• On July 25, 2011, the United States District Court for the Southern District of California dismissed another putative class action that was pending against AT&T Mobility on the basis of the Supreme Court’s decision in AT&T Mobility v. Concepcion that the Federal Arbitration Act preempts state laws or court rulings that invalidate class-arbitration waivers in consumer contracts. This class action alleged that AT&T fraudulently induced plaintiffs to purchase a $45/month data plan by telling them that the unlimited data plan for $30/month would not provide access to the same applications, when in fact it did. Plaintiffs attempted to avoid Concepcion by arguing that the arbitration clause should not apply in the circumstance of fraudulent inducement. The S.D. Cal. nonetheless ruled that “fraudulent inducement claims should be submitted to arbitration when the issue is fraud in the inducement of the contract itself, like the claim at issue here, rather than fraud in the inducement of the arbitration agreement.” The court likewise refused to “find the arbitration agreement unenforceable for public policy reasons,” relying on the Supreme Court’s statement in Concepcion that “States cannot require a procedure that is inconsistent with the FAA, even if it is desirable for unrelated reasons.” Boyer v. AT&T Mobility Servs., LLC, No. 10-cv-1258 JAH (S.D. Cal.).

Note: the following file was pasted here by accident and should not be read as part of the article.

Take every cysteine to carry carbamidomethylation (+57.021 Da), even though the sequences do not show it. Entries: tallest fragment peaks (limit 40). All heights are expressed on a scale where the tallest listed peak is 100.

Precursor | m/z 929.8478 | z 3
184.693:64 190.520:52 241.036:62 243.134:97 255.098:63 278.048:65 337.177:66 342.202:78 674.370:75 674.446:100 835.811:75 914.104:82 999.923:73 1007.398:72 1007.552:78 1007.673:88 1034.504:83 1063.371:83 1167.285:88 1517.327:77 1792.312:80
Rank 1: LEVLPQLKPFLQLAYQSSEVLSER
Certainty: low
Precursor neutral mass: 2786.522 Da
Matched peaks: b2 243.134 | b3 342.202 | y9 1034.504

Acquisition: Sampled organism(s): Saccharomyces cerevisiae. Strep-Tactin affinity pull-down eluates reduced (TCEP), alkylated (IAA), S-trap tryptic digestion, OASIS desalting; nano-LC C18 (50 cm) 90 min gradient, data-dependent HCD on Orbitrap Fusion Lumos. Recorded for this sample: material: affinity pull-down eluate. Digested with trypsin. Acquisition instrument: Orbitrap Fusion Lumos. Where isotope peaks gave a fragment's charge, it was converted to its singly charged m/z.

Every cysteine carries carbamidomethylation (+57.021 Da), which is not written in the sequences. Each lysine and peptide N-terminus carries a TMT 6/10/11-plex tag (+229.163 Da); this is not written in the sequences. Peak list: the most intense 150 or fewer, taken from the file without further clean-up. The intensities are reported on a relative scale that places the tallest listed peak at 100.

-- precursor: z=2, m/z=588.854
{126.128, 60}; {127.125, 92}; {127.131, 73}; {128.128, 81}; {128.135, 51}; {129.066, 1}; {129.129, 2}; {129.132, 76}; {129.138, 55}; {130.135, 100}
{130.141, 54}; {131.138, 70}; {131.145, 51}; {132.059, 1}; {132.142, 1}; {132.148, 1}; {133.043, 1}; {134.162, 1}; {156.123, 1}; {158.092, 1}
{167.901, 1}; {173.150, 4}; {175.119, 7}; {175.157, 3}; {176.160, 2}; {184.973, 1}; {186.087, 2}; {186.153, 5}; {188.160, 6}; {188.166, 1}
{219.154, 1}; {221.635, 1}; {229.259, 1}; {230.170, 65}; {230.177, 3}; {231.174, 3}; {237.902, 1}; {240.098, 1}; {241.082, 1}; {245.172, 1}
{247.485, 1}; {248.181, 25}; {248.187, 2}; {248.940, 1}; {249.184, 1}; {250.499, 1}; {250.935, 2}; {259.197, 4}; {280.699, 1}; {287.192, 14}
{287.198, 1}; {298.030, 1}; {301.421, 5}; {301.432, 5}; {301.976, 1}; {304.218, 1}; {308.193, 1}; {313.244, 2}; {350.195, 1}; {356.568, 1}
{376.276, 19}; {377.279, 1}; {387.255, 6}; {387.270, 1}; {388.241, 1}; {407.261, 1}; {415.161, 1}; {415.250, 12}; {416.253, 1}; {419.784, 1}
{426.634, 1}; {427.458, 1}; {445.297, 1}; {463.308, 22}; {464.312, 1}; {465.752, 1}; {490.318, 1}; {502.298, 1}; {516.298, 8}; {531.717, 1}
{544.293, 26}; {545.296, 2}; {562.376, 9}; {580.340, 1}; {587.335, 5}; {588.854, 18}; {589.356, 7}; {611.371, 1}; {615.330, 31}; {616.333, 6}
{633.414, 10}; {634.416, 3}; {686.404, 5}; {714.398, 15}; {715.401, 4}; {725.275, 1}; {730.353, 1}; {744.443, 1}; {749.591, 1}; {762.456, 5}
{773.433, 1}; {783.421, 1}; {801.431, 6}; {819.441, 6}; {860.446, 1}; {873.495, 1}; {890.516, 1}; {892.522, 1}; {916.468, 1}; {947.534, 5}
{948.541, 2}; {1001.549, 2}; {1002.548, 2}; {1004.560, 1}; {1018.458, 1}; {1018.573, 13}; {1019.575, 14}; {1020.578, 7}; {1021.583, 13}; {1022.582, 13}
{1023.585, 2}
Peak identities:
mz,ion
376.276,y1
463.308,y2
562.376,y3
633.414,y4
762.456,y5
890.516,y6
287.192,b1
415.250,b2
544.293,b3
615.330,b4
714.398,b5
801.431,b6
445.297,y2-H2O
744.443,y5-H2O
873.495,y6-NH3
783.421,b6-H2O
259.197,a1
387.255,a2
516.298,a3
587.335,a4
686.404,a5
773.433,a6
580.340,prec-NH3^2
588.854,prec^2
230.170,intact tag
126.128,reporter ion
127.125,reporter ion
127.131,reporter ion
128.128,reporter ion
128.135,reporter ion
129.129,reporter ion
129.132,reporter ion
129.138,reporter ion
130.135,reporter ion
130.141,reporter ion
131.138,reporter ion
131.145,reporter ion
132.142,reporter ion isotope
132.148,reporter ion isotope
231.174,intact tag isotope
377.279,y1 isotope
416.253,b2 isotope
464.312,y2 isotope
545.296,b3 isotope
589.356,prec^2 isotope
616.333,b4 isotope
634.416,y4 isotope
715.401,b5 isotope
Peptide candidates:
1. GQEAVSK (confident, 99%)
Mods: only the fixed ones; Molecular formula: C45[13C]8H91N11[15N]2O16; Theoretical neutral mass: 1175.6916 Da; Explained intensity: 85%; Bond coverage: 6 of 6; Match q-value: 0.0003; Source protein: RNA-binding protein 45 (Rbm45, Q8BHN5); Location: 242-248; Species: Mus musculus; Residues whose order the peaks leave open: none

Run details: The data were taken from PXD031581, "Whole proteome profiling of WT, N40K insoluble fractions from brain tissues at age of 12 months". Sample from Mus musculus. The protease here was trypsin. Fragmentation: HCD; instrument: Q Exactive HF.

• On July 22, 2011, the United States Bankruptcy Court for the Southern District of New York granted in part and denied in part Global Crossing’s motion for summary judgment in the adversary proceeding between it and debtor CCT Communications, with the remaining issues to be addressed at a future trial. Global Crossing and CCT had entered into a series of agreements under which CCT agreed to resell certain of Global Crossing’s long-distance and international telecommunications services for a fixed, non-volume-sensitive price. Global Crossing apparently lost money on the deal and, as the court explained, “blocked calls and withheld service to limit its losses under an Amendment that it regretted from the moment it was signed. The consequence of the course Global Crossing chose to follow — assuming Global Crossing breached the parties’ agreements — is to pay damages, except to the extent that the limitation of liability in § 6.2 of the RCA frees it from the debt.” With regard to that limitation-of-liability provision, the court held that “the parties may agree to limit their respective damage remedies for violations of New York law and the Communications Act except in the case of gross negligence or willful misconduct.” The court found it undisputed that, though Global Crossing’s actions were willful, they were motivated by “financial self-interest” and thus did not constitute misconduct. The court thus concluded that the limitation-of-liability provision barred CCT’s recovery of consequential damages. But the court found the clause that limits liability for “lost revenues, lost savings, lost business opportunity or lost profits of any kind” to be ambiguous, and ordered that matter to be resolved at trial. In re CCT Commc’ns, Inc., No. 07-10210 (S.D.N.Y. Bankr.).